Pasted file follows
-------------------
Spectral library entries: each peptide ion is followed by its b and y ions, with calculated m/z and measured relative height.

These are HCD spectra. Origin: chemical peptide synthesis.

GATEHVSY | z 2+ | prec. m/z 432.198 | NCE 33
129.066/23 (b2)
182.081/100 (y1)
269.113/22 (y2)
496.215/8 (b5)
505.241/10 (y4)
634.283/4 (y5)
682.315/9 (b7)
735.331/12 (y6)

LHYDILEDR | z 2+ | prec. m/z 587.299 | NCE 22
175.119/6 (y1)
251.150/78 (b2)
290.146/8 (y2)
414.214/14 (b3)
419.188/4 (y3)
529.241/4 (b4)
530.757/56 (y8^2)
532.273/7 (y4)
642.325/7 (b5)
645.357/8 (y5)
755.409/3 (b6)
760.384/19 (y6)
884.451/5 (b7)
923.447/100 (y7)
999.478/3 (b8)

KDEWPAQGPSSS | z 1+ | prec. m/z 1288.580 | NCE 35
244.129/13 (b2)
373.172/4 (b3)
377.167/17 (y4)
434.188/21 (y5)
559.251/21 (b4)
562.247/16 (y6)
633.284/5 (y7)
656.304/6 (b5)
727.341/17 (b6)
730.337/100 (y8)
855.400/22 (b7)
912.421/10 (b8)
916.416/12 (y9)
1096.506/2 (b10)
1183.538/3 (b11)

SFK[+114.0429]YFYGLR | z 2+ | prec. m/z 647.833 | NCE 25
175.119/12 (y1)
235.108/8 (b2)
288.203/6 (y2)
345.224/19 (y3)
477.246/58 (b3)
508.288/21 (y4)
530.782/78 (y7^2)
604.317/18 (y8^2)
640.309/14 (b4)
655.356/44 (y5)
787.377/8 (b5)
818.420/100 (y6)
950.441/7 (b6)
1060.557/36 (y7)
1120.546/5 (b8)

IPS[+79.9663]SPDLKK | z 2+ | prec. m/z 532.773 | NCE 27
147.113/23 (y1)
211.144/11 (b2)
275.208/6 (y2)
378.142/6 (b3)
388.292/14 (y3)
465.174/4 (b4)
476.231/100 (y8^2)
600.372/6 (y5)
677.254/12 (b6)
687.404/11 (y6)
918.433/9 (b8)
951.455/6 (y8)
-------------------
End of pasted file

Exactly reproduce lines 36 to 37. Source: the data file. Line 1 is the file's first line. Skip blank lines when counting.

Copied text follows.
656.304/6 (b5)
727.341/17 (b6)